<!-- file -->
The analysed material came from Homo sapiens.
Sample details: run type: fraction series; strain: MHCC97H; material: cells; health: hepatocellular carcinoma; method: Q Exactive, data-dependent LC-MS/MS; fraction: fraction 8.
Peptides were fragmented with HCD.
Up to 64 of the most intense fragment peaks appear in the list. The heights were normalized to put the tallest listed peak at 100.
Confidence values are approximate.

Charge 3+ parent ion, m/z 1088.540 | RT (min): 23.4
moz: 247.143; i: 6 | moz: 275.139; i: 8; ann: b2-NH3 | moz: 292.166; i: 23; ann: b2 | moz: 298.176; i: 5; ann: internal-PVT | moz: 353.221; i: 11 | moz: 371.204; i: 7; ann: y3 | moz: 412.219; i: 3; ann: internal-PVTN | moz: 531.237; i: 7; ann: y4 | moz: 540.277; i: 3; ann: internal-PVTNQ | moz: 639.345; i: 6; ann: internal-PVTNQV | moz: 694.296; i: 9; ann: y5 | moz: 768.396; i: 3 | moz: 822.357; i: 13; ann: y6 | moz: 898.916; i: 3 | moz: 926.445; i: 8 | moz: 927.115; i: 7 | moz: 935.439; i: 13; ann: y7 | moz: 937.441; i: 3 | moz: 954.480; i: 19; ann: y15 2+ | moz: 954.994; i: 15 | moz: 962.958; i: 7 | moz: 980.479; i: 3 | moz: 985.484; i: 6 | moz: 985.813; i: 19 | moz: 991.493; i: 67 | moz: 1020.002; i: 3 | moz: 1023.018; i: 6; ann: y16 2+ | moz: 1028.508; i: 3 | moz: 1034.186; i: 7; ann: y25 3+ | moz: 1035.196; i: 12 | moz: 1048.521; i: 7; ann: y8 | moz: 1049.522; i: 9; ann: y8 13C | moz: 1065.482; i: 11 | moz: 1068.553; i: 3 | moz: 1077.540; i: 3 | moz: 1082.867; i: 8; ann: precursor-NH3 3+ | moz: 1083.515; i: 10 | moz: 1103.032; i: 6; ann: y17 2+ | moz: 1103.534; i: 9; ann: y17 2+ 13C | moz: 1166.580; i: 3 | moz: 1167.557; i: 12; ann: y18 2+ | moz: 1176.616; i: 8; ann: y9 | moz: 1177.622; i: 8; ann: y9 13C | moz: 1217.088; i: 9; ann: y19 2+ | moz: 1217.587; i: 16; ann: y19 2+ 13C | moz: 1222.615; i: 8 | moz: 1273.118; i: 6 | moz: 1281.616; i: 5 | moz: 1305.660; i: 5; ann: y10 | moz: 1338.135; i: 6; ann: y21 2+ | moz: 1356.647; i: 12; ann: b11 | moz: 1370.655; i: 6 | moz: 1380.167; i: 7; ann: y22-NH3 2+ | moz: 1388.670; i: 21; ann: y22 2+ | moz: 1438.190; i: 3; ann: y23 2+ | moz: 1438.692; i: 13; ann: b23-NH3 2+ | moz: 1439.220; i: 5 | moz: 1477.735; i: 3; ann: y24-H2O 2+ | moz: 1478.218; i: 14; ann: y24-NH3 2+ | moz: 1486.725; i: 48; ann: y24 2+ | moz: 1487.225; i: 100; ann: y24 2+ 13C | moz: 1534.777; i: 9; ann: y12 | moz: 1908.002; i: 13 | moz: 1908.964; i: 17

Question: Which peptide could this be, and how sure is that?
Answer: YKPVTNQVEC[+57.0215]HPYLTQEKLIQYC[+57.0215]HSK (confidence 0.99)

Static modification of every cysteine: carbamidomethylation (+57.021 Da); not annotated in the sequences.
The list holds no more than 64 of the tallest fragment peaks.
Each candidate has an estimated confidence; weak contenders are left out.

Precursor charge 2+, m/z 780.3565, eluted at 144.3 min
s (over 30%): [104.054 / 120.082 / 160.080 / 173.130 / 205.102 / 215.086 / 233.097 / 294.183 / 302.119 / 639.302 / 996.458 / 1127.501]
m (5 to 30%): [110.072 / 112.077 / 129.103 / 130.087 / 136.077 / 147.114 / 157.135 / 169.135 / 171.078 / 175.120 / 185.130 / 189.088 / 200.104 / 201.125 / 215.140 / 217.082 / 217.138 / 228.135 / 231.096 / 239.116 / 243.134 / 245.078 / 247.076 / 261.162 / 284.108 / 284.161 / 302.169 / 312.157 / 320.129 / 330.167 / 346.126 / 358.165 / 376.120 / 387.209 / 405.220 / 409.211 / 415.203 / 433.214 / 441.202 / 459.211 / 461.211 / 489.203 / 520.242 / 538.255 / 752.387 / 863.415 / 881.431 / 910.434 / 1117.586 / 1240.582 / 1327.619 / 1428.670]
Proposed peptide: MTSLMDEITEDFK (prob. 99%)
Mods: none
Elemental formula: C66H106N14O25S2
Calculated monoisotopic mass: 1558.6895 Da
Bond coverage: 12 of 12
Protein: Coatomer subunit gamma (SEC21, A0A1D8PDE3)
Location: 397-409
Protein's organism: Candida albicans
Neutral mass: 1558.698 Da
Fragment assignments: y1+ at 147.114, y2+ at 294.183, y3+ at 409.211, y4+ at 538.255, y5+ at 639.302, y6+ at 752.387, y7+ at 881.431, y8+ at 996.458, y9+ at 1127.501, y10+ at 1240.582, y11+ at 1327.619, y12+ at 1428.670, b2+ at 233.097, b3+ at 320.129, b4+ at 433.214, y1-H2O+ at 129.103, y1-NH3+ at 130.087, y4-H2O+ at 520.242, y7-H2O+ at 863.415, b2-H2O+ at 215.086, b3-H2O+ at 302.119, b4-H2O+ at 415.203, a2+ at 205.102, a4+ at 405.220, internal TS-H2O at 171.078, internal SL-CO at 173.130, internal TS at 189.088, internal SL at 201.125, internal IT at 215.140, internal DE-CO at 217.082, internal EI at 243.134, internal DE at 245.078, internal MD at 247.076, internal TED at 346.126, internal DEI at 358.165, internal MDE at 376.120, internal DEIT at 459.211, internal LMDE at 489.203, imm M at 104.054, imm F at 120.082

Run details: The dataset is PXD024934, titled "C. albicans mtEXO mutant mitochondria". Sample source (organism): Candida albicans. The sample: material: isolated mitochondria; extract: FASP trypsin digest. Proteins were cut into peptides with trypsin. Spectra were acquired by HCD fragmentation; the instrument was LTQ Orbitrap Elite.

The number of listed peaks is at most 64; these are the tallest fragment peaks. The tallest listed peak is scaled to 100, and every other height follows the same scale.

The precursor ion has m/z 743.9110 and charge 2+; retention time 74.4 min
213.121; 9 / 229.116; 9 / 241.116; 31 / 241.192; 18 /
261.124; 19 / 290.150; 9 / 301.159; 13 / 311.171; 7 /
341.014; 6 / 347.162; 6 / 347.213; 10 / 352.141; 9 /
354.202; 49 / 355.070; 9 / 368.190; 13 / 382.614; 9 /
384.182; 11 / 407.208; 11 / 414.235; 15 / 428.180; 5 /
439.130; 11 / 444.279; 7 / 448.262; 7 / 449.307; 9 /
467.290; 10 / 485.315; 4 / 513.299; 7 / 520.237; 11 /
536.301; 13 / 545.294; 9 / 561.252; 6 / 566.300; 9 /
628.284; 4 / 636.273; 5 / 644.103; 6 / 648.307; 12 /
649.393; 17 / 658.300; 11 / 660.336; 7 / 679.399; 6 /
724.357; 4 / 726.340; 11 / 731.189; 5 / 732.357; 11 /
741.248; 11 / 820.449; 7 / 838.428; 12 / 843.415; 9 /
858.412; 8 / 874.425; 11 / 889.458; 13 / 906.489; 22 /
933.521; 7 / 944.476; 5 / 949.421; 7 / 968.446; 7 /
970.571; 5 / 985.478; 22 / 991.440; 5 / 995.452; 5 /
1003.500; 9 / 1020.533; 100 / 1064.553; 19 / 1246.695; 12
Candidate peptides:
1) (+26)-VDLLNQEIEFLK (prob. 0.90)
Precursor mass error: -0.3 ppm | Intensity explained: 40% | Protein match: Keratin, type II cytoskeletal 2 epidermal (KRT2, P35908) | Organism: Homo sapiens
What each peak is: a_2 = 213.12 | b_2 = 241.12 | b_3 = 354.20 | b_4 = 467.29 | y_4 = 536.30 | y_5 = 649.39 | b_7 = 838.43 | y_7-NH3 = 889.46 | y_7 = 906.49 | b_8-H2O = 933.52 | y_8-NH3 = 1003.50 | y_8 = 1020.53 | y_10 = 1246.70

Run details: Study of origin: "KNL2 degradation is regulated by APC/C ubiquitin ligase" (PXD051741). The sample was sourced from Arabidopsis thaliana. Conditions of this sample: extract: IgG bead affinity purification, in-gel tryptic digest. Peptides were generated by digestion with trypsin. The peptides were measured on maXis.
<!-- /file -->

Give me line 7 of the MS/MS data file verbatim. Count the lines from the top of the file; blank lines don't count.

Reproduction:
moz: 247.143; i: 6 | moz: 275.139; i: 8; ann: b2-NH3 | moz: 292.166; i: 23; ann: b2 | moz: 298.176; i: 5; ann: internal-PVT | moz: 353.221; i: 11 | moz: 371.204; i: 7; ann: y3 | moz: 412.219; i: 3; ann: internal-PVTN | moz: 531.237; i: 7; ann: y4 | moz: 540.277; i: 3; ann: internal-PVTNQ | moz: 639.345; i: 6; ann: internal-PVTNQV | moz: 694.296; i: 9; ann: y5 | moz: 768.396; i: 3 | moz: 822.357; i: 13; ann: y6 | moz: 898.916; i: 3 | moz: 926.445; i: 8 | moz: 927.115; i: 7 | moz: 935.439; i: 13; ann: y7 | moz: 937.441; i: 3 | moz: 954.480; i: 19; ann: y15 2+ | moz: 954.994; i: 15 | moz: 962.958; i: 7 | moz: 980.479; i: 3 | moz: 985.484; i: 6 | moz: 985.813; i: 19 | moz: 991.493; i: 67 | moz: 1020.002; i: 3 | moz: 1023.018; i: 6; ann: y16 2+ | moz: 1028.508; i: 3 | moz: 1034.186; i: 7; ann: y25 3+ | moz: 1035.196; i: 12 | moz: 1048.521; i: 7; ann: y8 | moz: 1049.522; i: 9; ann: y8 13C | moz: 1065.482; i: 11 | moz: 1068.553; i: 3 | moz: 1077.540; i: 3 | moz: 1082.867; i: 8; ann: precursor-NH3 3+ | moz: 1083.515; i: 10 | moz: 1103.032; i: 6; ann: y17 2+ | moz: 1103.534; i: 9; ann: y17 2+ 13C | moz: 1166.580; i: 3 | moz: 1167.557; i: 12; ann: y18 2+ | moz: 1176.616; i: 8; ann: y9 | moz: 1177.622; i: 8; ann: y9 13C | moz: 1217.088; i: 9; ann: y19 2+ | moz: 1217.587; i: 16; ann: y19 2+ 13C | moz: 1222.615; i: 8 | moz: 1273.118; i: 6 | moz: 1281.616; i: 5 | moz: 1305.660; i: 5; ann: y10 | moz: 1338.135; i: 6; ann: y21 2+ | moz: 1356.647; i: 12; ann: b11 | moz: 1370.655; i: 6 | moz: 1380.167; i: 7; ann: y22-NH3 2+ | moz: 1388.670; i: 21; ann: y22 2+ | moz: 1438.190; i: 3; ann: y23 2+ | moz: 1438.692; i: 13; ann: b23-NH3 2+ | moz: 1439.220; i: 5 | moz: 1477.735; i: 3; ann: y24-H2O 2+ | moz: 1478.218; i: 14; ann: y24-NH3 2+ | moz: 1486.725; i: 48; ann: y24 2+ | moz: 1487.225; i: 100; ann: y24 2+ 13C | moz: 1534.777; i: 9; ann: y12 | moz: 1908.002; i: 13 | moz: 1908.964; i: 17